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Hungry for Eagles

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By Dave Harper and Connor Falk

Silver American Eagle one-ounce bullion coins were put back on sale July 27 by the U.S. Mint.

A surge in demand for silver Eagles brought back rationing.

A surge in demand for silver Eagles brought back rationing.

The Mint had run out of the coins in early July. It took almost three weeks to build up a supply of 3 million coins that could be sold to the Mint’s Authorized Purchaser network.

Though there was no one-day sellout, buyers grabbed nearly 90 percent of the available supply in three days despite Mint allocating supplies.

On July 27 1,323,500 coins were sold. The next day, buyers took a further 1,221,500 pieces and on July 29 77,500 more went out the door. As of July 29, the Mint had 377,500 of the 3 million coins left.

Total sales for the month stood at 5,331,500 pieces for the month of July with two days to go.

Should all 3 million coins be taken before August begins, the monthly sales total could reach 5,709,000. That figure would make July the top silver Eagle sales month in 2015.

The January sales total was 5,530,000 silver Eagle coins. Demand in that month is supercharged by the strong universal desire to get the new date. There is no such aspect to July demand.

For example, silver Eagle sales recorded by the Mint in July 2014 was the lowest of the entire year at 1,975,000 pieces.

Obviously, this year’s sales have traced a new path.

In 2014, Jurkowski said the figure was 25,768,500. In 2015 it stands at 27,117,500.

Last year was a record sales year with 44,006,000 being vended. Perhaps a new record will be achieved in 2015.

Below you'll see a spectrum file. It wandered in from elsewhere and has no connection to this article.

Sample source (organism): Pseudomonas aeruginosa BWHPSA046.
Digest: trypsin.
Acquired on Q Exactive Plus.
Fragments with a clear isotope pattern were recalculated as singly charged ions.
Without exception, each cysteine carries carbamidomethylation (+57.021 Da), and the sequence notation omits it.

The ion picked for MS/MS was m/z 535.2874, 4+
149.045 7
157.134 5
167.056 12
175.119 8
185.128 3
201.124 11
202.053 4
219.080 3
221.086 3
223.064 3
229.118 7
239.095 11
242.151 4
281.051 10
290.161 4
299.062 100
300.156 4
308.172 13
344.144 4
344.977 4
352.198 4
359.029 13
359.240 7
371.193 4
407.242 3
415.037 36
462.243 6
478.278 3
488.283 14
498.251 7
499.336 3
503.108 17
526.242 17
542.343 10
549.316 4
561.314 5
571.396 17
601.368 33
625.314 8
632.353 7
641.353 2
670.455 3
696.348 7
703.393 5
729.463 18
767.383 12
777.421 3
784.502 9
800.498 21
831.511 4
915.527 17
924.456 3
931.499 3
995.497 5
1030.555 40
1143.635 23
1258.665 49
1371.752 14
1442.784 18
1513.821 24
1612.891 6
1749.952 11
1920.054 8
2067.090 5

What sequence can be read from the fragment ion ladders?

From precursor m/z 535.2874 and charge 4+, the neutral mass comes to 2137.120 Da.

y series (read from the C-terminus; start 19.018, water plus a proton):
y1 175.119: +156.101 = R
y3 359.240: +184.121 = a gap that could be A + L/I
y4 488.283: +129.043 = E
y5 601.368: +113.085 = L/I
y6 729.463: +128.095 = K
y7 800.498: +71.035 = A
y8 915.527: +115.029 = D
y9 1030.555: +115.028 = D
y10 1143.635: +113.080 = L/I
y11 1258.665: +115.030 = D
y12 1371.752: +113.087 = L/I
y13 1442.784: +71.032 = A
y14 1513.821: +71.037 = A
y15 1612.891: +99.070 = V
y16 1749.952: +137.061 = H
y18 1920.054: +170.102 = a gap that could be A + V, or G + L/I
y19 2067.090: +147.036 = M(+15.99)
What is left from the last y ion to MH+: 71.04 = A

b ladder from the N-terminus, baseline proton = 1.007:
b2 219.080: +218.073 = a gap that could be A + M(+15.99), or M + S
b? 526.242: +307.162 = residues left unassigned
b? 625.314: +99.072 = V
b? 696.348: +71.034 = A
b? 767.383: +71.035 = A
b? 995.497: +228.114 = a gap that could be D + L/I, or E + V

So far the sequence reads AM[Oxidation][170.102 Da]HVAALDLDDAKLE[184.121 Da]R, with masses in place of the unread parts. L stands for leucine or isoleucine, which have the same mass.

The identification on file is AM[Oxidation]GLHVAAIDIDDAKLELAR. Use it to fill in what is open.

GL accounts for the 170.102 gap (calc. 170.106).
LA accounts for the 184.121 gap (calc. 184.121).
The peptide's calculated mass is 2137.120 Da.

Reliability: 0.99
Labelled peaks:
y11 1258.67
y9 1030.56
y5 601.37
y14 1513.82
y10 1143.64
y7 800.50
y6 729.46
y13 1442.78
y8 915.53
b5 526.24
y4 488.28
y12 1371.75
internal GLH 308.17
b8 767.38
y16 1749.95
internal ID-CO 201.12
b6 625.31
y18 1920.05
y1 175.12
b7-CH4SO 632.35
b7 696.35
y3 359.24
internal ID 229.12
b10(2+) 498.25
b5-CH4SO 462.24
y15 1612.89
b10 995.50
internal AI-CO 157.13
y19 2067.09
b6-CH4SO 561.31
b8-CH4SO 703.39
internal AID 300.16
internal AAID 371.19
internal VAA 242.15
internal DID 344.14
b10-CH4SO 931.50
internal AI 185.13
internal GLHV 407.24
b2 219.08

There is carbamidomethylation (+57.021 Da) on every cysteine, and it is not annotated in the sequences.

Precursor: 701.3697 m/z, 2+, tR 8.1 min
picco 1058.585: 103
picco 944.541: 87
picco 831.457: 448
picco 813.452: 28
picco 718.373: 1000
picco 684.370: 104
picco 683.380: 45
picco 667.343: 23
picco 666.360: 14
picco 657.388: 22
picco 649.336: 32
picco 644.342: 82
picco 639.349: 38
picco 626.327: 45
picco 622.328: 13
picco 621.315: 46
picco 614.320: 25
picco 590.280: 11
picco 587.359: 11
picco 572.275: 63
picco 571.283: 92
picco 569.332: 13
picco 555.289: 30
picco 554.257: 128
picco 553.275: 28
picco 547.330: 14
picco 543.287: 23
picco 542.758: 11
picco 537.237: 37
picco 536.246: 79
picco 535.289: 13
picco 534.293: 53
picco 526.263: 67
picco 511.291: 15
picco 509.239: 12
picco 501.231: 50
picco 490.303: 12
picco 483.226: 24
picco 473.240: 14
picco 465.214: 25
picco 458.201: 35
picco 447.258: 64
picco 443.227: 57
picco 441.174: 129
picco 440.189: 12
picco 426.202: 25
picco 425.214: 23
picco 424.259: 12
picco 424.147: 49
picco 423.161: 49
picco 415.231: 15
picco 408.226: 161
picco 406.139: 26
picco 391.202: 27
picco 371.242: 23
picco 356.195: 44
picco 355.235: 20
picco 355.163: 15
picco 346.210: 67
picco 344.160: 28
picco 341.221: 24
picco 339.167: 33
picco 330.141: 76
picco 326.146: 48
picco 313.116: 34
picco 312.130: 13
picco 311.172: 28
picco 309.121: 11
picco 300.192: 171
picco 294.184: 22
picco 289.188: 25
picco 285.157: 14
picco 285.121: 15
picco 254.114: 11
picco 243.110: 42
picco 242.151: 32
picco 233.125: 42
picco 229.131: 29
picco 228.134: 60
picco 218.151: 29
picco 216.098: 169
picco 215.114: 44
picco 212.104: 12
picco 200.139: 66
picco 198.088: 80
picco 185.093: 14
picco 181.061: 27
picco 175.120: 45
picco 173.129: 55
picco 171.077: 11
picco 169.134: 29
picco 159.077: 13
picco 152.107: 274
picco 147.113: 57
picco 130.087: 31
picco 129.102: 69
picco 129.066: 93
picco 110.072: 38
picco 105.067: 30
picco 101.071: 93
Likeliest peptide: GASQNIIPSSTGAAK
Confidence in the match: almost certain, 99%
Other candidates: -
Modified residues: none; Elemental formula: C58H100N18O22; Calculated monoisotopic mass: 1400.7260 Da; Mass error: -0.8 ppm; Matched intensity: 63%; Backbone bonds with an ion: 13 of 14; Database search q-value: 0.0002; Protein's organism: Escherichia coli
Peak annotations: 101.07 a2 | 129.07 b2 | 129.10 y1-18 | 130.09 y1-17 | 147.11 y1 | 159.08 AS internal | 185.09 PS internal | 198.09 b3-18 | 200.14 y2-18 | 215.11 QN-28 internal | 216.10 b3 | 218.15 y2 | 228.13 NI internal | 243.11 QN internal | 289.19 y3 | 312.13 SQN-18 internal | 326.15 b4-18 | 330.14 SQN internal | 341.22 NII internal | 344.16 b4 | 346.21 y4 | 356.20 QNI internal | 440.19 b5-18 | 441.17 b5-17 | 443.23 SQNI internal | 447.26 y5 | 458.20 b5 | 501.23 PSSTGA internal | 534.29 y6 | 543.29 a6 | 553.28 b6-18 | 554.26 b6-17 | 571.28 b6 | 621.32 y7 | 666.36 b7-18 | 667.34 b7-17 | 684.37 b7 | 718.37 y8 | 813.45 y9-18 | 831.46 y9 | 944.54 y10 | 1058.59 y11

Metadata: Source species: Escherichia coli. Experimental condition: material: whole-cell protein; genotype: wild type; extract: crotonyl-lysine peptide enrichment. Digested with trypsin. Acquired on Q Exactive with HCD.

The biggest sales month in 2014 occurred in October, when 5,790,000 coins were sold.

Because of silver’s declining price, currently trading at $14.62 an ounce, the $2 per coin the Mint charges for Eagles is becoming a bigger and bigger piece of the overall sales price per coin. This works out to a markup of 13.7 percent. Then the Authorized purchasers and sellers further down the distribution chain add their markups.

On the APMEX retail site, buyers can get the 2015 coins for as little as $3.59 over bullion value, or a 24.6 percent markup.

This is a quantity figure. If you only want, say 10 silver Eagle coins, your markup is $4.59 and that is 31.4 percent.

Catch up on the latest U.S. coins prices with the 2016 U.S. Coin Digest!

Catch up on the latest U.S. coins prices with the 2016 U.S. Coin Digest!

Clearly, at this level of markup, buyers of silver Eagles are also looking for alternatives to take advantage of the current low price of silver.

Ron Drzewucki, CEO of Modern Coin Wholesale, said the most recent drop in the price of silver has led to a large demand for the metal.

“Our silver sales are up 10 times what they were two and a half weeks ago,” he said of the Lakewood Ranch, Fla. based business. “This is really a price point where investors want to buy.”

However, customers aren’t interested in silver Eagles, he said.

“The premiums are just too high on silver eagles,” Drzewucki said. “Our most popular silver item is the one-ounce buffalo round, which we sell at just 89 cents over spot for payment in a bank wire transfer. We’ve also seen interest in the 5- and 10-ounce buffalo silver bars.”

For other dealers, silver Eagles have lost their popularity simply because there aren’t any available.

Julian Jarvis, owner of Julian Jarvis Rare Coins, Greencastle, Ind., said he’s been out of stock on silver Eagles for weeks.

“I haven’t been able to get any into the store,” he said. “The distributor I order from said that they were unavailable for three to four weeks when they first sold out. I just got two boxes on July 28.”

He said premiums for silver Eagles from some dealers have reached as high as $4 to $5 in his area.

“I’m able to get them for $2.50 over the silver price and sell them for $3.50 over,” he said. “But $19 for a silver Eagle is a lot.”

Instead, buyers have turned to pre-1964 90 percent silver U.S. coins, he said.

“Old silver coins have been hard to get since silver Eagles sold out,” he said. “I’ve seen premiums between $2 and $4 over spot price for coin silver.”

How long the high demand for silver coins could continue, he couldn’t say.

“This could be the bottom, but it may go even a little bit lower,” Jarvis said of silver’s spot market price. “I don’t see the market getting better overnight.”

This article was originally printed in Numismatic News.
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